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Violence Flares in Pakistan's Swat Region


Residents of Pakistan's Swat Valley say hundreds of pro-Taliban militants surrounded a security post and abducted at least 25 police officers on Tuesday. Earlier, militants in the region claimed they killed three intelligence agents. VOA's Barry Newhouse reports, the clashes threaten Swat's fragile two-month-old peace accord.

Local residents said hundreds of militants surrounded the security post near the town of Matta on Tuesday, and threatened to kill the police officers inside unless they surrendered. The officers put down their weapons and were forced to march out of town to an undisclosed location.

Earlier, militants claimed responsibility for killing three intelligence agents in Swat on Monday. A spokesman for the group, led by local radical cleric Maulana Fazlullah, said the killings were retribution for the alleged torture of militants in the custody of intelligence agencies.

Last week Fazlullah's top commanders held a high profile meeting in Swat and threatened to end the peace deal that was struck with the provincial government in late May. The militants said the provincial government has too little power and has been unable to stop Pakistani security forces from continuing to arrest fighters in the region. The group said it wants to negotiate a new agreement with the federal government.

On Tuesday, a provincial government representative told VOA that, despite the violence, the existing peace agreement remains intact. Wajid Ali Khan, who helped broker the agreement, urged government officials and Taliban fighters to uphold the deal.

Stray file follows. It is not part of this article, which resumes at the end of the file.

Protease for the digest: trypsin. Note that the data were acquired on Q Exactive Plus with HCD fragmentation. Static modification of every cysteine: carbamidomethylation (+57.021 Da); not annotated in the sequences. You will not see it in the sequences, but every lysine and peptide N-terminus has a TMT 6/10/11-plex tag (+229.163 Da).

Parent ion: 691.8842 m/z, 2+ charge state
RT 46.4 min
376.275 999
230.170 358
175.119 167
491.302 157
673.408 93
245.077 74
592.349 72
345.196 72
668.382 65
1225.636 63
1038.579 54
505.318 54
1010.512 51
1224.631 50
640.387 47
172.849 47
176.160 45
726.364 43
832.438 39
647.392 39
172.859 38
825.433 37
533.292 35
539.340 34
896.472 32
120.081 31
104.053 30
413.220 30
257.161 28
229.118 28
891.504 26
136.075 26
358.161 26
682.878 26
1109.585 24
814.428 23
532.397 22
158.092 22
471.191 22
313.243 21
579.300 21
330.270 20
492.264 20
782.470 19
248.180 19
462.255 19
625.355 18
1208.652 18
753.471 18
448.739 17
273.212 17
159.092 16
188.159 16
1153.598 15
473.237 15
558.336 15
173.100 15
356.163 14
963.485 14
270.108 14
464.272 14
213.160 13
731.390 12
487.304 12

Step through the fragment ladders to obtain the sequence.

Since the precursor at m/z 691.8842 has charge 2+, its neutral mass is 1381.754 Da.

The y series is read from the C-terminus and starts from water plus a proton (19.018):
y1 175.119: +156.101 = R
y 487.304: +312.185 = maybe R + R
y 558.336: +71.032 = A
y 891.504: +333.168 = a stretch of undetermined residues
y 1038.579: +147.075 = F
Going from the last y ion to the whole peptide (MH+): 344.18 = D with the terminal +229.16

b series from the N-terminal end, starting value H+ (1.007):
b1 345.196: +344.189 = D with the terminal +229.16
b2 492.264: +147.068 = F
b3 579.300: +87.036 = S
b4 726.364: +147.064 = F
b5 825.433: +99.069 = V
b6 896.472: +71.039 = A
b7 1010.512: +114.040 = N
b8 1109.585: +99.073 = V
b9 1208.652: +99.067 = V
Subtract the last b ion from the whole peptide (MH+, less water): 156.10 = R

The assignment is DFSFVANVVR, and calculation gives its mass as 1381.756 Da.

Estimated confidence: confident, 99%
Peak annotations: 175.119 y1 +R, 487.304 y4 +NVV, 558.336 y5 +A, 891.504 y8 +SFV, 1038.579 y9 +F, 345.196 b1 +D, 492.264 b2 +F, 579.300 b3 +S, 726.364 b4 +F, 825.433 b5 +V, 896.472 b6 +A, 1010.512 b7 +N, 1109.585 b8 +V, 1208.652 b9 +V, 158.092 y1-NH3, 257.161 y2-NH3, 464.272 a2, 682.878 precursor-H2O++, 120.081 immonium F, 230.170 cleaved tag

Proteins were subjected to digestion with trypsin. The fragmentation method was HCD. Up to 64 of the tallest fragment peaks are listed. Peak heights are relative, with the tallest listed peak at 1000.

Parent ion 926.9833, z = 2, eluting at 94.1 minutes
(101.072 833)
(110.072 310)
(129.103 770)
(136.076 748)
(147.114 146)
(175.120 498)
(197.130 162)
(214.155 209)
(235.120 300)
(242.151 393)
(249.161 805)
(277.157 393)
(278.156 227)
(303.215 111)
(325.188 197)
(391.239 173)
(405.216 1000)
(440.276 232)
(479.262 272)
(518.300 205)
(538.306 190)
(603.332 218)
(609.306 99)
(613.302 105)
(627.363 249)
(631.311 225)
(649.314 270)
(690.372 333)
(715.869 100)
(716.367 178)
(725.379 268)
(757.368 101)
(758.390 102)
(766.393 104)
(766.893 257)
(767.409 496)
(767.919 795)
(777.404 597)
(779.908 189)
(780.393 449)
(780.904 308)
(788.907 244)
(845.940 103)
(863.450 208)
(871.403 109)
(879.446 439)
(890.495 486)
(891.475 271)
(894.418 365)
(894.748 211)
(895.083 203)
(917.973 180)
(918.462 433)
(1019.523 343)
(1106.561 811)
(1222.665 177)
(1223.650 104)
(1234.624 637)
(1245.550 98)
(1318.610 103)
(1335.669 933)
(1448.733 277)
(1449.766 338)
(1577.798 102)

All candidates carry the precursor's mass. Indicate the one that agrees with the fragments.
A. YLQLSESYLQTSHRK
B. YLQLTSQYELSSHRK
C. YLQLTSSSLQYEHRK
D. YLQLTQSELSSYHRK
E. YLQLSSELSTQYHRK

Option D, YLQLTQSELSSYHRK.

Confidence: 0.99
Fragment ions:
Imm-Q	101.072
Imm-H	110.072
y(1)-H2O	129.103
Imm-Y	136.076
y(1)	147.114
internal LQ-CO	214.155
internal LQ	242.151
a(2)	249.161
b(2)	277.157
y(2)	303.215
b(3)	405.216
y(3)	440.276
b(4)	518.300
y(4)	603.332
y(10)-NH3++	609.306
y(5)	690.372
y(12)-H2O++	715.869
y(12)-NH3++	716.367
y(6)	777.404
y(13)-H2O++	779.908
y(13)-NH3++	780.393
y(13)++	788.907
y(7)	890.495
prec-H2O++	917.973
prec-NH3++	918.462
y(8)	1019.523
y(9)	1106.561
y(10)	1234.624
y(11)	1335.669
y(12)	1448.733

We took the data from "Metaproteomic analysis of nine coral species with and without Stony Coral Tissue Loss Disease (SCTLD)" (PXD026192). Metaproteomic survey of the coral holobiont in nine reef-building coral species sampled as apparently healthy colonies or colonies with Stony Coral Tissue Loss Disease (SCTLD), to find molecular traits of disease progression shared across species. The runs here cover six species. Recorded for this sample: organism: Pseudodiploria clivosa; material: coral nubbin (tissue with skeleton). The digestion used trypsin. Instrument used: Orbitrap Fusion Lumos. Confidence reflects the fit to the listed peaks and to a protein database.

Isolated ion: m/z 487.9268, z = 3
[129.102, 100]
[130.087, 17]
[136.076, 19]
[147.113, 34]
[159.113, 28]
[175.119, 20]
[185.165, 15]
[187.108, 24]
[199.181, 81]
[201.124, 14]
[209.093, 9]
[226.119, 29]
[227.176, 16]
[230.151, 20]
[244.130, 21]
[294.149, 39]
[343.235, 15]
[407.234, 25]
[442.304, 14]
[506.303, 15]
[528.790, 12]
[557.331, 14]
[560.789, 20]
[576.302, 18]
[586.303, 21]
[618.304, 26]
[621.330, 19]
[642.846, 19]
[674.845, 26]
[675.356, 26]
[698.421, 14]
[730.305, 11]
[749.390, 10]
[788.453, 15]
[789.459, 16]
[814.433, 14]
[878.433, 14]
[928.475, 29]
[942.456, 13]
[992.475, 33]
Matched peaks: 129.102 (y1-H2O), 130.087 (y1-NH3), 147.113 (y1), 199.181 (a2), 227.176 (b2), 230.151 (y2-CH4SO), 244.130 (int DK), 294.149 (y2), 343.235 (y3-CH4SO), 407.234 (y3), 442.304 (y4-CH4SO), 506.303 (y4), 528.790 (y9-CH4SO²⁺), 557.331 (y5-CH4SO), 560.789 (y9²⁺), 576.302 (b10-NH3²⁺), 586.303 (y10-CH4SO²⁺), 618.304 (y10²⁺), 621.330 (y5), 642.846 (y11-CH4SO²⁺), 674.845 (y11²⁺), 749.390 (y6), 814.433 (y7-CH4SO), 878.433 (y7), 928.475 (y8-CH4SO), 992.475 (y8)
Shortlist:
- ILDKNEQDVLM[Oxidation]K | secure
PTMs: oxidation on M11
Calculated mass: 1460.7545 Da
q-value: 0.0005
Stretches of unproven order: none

Khan says this agreement came after a long debate, and it remains in effect. He says he hopes that both sides can work to implement the accord before what he called a major disaster happens.

The Swat peace agreement is one of several cease-fire deals brokered by government officials and tribal elders with various militant groups in the country. Nearly all of the groups are located in Pakistan's volatile northwest, where they have banded together into a loose network, led by Baitullah Mehsud, a Taliban commander in Pakistan's South Waziristan tribal region.

The peace accords have been blamed by Afghan and Western military officials for contributing to a spike in violence in neighboring Afghanistan.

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